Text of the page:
Editor 2 Analysis and Explanation
Poetry On Mr. Milton's Paradise Lost: A Masterpiece of Literary Criticism
Andrew Marvell's "Poetry On Mr. Milton's Paradise Lost" is a classic piece of literary criticism that has stood the test of time. Written in 1674, the poem is a tribute to John Milton's epic poem "Paradise Lost," which had been published in 1667. Marvell's poem is not only a celebration of Milton's work but also a critical analysis of its themes, style, and structure. In this article, we will explore Marvell's poem and its significance in the history of literary criticism.
The poem begins with a reference to Milton's blindness, which is a recurring theme in "Paradise Lost." Marvell praises Milton for his ability to create such a magnificent work despite his physical limitations. He writes, "What needs my Milton for his honour'd Bones, / The labour of an age in piled Stones, / Or that his hallow'd reliques should be hid / Under a Star-ypointing Pyramid?" Marvell suggests that Milton's true legacy is his poetry, which will endure long after his physical body has turned to dust.
Marvell then goes on to praise the themes of "Paradise Lost," which he describes as "the World's great Scene." He notes that Milton's poem explores the nature of God, the fall of man, and the struggle between good and evil. Marvell suggests that these themes are universal and timeless, and that they continue to resonate with readers today. He writes, "Nor can his Genius be confin'd / Who, when he pleas'd to soar, could leave behind / The dull Carkass of this cumbrous Clay."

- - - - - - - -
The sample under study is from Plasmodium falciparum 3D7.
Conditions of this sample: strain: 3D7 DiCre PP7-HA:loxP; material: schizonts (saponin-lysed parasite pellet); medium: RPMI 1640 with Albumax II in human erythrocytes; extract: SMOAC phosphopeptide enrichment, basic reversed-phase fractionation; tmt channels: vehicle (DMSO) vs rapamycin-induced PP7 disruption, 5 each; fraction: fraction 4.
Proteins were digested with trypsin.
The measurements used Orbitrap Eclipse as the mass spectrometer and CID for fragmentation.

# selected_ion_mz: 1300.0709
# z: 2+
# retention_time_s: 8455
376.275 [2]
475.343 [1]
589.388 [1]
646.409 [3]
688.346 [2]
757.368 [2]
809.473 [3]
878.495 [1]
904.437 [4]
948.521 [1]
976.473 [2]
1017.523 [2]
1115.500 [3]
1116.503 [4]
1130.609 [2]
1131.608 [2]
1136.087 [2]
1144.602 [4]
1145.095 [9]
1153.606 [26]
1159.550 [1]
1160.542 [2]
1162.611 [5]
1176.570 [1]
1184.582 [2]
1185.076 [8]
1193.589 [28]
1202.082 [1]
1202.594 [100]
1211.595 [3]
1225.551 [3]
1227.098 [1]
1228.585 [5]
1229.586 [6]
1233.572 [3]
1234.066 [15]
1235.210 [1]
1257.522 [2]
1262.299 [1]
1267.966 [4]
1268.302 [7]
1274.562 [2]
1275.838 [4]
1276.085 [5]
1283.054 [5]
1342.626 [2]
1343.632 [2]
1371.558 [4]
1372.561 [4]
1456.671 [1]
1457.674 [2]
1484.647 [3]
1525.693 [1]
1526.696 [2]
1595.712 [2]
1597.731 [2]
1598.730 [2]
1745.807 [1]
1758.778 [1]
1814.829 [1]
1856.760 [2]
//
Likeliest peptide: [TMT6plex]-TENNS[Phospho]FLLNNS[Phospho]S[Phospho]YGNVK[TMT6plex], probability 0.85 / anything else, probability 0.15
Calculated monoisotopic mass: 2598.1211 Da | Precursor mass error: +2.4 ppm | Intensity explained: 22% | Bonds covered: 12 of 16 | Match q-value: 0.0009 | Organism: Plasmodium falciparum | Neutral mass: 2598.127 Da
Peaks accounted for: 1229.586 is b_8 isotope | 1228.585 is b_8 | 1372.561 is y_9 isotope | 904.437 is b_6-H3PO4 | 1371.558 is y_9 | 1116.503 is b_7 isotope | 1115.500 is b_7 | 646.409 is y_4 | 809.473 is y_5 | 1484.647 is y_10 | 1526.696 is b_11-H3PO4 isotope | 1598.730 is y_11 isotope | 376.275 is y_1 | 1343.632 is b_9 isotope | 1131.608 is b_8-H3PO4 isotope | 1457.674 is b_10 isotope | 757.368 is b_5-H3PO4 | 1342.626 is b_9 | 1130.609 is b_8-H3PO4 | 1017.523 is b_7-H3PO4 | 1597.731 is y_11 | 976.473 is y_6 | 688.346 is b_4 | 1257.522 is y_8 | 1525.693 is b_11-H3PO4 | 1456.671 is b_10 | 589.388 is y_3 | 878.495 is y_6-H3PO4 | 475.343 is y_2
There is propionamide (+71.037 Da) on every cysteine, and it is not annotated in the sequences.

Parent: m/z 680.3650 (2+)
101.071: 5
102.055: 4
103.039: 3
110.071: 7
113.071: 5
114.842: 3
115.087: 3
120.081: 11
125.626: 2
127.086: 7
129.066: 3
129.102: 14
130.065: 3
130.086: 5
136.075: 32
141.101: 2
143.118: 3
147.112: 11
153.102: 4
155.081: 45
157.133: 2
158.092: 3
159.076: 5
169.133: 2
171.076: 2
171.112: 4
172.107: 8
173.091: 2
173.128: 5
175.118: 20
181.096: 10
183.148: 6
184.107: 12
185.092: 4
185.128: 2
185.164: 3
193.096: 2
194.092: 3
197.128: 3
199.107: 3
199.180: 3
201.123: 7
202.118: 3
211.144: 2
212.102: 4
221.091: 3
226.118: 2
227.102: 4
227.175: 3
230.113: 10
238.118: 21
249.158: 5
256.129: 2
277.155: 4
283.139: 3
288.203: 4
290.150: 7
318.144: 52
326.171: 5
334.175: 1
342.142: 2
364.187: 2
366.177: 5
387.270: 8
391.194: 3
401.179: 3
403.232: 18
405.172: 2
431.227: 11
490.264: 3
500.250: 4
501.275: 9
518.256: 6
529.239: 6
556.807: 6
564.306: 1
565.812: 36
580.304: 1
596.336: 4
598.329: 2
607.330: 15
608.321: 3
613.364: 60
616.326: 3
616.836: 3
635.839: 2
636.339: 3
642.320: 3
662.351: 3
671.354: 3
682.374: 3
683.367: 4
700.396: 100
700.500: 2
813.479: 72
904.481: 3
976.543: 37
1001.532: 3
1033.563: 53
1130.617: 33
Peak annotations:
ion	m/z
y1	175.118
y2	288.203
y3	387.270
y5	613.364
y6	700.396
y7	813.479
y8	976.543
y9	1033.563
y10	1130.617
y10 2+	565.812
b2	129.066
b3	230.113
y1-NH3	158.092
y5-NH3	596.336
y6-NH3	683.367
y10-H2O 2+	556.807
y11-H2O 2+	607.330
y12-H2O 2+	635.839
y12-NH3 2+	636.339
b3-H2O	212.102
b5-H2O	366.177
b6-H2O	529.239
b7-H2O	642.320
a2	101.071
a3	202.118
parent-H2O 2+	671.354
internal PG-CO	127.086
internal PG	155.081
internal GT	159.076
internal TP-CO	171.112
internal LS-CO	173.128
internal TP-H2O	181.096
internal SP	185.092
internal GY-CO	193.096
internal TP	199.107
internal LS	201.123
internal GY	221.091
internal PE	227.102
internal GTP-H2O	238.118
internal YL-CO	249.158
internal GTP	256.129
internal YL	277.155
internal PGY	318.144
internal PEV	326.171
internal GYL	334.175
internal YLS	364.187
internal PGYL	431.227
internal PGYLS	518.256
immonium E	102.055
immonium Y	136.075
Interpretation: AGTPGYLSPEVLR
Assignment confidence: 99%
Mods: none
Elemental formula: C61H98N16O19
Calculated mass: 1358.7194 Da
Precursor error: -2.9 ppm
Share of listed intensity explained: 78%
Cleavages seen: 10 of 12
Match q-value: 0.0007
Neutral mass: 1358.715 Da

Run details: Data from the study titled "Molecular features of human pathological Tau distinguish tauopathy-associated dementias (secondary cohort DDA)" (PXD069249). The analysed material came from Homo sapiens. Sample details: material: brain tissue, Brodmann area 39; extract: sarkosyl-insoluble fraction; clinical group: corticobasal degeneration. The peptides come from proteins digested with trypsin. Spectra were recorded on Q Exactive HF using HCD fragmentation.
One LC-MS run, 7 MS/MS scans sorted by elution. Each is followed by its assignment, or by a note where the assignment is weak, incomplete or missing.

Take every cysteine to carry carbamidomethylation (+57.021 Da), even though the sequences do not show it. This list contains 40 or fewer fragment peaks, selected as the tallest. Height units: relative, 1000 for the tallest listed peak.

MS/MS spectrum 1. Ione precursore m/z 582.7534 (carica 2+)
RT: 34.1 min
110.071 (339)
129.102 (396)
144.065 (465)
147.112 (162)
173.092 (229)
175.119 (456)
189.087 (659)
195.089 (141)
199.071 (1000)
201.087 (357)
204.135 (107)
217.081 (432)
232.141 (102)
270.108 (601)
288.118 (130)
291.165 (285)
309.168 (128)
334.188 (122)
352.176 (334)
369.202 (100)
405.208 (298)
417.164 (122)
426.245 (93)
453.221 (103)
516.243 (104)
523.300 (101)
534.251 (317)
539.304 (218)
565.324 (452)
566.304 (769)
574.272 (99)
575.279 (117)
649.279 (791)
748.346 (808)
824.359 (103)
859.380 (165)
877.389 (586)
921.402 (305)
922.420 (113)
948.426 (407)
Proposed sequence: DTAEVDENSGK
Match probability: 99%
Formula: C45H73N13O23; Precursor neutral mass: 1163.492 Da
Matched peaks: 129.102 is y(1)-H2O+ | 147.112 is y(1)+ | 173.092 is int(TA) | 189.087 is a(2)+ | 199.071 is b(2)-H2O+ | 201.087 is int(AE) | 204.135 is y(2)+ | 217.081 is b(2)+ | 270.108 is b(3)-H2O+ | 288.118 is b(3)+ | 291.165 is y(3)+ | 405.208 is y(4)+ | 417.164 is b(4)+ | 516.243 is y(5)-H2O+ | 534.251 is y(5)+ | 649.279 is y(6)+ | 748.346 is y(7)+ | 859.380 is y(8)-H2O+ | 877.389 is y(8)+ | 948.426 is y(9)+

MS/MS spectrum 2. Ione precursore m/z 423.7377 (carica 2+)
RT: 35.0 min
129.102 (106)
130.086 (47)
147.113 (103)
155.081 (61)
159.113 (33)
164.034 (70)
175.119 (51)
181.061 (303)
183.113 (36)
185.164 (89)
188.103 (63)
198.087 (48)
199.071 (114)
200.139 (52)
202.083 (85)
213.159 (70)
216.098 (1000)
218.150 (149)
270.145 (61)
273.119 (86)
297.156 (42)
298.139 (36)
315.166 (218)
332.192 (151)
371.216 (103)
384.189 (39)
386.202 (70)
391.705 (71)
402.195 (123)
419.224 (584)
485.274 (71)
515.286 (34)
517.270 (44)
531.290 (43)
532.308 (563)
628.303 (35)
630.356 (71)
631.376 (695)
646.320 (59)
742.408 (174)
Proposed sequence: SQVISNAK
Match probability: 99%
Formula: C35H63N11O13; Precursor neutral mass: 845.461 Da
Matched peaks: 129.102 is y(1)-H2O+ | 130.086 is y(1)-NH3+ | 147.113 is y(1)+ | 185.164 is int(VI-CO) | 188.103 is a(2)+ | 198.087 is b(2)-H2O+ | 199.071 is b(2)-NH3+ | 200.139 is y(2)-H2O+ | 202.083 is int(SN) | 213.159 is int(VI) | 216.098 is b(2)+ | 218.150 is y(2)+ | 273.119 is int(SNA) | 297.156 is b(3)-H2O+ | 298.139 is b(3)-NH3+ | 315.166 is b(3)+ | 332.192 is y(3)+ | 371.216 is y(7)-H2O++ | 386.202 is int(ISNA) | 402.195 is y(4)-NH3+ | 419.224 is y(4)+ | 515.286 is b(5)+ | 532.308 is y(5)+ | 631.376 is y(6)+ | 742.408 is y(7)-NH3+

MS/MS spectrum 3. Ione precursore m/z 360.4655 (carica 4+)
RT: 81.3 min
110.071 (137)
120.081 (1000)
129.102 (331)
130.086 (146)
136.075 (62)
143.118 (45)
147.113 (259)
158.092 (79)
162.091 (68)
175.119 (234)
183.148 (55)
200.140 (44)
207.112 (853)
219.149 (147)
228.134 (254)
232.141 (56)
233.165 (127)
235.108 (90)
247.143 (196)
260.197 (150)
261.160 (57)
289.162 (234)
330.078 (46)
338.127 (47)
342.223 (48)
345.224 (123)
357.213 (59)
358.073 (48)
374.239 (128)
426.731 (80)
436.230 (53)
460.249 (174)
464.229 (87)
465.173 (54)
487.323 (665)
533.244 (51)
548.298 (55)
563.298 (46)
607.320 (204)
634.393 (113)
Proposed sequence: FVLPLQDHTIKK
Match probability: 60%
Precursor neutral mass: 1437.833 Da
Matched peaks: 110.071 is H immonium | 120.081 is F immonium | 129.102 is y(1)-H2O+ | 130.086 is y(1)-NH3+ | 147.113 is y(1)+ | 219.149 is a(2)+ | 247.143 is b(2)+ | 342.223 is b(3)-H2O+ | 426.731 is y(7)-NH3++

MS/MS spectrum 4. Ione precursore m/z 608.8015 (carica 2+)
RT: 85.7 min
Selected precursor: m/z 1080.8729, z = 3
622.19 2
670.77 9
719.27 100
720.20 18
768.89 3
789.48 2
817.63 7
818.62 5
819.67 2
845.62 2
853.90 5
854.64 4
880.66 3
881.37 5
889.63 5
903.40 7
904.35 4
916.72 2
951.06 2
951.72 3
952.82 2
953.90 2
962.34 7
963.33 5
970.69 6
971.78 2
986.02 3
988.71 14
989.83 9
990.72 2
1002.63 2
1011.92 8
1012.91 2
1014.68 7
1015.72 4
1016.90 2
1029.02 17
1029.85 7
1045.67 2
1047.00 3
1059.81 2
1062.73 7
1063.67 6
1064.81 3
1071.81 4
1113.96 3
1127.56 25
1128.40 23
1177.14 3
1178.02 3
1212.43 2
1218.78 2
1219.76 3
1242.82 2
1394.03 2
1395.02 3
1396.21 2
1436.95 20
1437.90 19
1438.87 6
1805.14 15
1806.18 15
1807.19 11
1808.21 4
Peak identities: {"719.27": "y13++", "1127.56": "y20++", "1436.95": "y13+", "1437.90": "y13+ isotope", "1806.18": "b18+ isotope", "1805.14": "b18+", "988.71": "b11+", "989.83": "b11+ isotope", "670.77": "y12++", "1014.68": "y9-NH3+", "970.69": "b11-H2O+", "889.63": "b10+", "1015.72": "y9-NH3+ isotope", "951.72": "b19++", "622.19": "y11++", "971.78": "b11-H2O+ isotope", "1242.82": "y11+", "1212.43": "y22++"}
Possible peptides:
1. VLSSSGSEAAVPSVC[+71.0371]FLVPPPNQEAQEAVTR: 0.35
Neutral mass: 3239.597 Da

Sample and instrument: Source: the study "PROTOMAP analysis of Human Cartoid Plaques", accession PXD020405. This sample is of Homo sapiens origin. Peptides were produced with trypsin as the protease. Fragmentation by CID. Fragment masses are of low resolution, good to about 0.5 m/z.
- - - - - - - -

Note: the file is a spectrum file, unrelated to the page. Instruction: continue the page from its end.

Marvell also praises Milton's style, which he describes as "majestic." He notes that Milton's use of blank verse, a form of poetry that does not rhyme, gives his work a sense of grandeur and power. Marvell writes, "So Moses, when descending Sinai's Hill, / His radiant face with radiant Horns did fill, / But we, in th' Mount, shall find the Prophet's skill / Obscur'd and lost in his own Lustre still." Marvell suggests that Milton's style is so impressive that it overshadows even the great prophets of the Bible.
In addition to praising Milton's themes and style, Marvell also analyzes the structure of "Paradise Lost." He notes that the poem is divided into twelve books, each of which tells a different part of the story. Marvell suggests that this structure is deliberate and effective, as it allows Milton to explore the themes of his poem in a systematic and comprehensive way. He writes, "Each Book, each Canto, has its use and place, / And all the parts cohere and contribute to the whole."
Marvell's poem is not without its criticisms of "Paradise Lost," however. He notes that some readers may find the poem difficult to understand, due to its complex themes and language. He writes, "Some in our Times of whining Wits complain, / None can admire, but they who understand." Marvell suggests that only those who are willing to put in the effort to understand Milton's work will be able to appreciate its true beauty.
Overall, Andrew Marvell's "Poetry On Mr. Milton's Paradise Lost" is a masterful piece of literary criticism that celebrates the genius of John Milton's epic poem. Marvell's analysis of the poem's themes, style, and structure is insightful and thought-provoking, and his praise for Milton's work is well-deserved. While Marvell acknowledges that "Paradise Lost" may not be for everyone, he suggests that those who are willing to engage with the poem will be rewarded with a profound and lasting literary experience.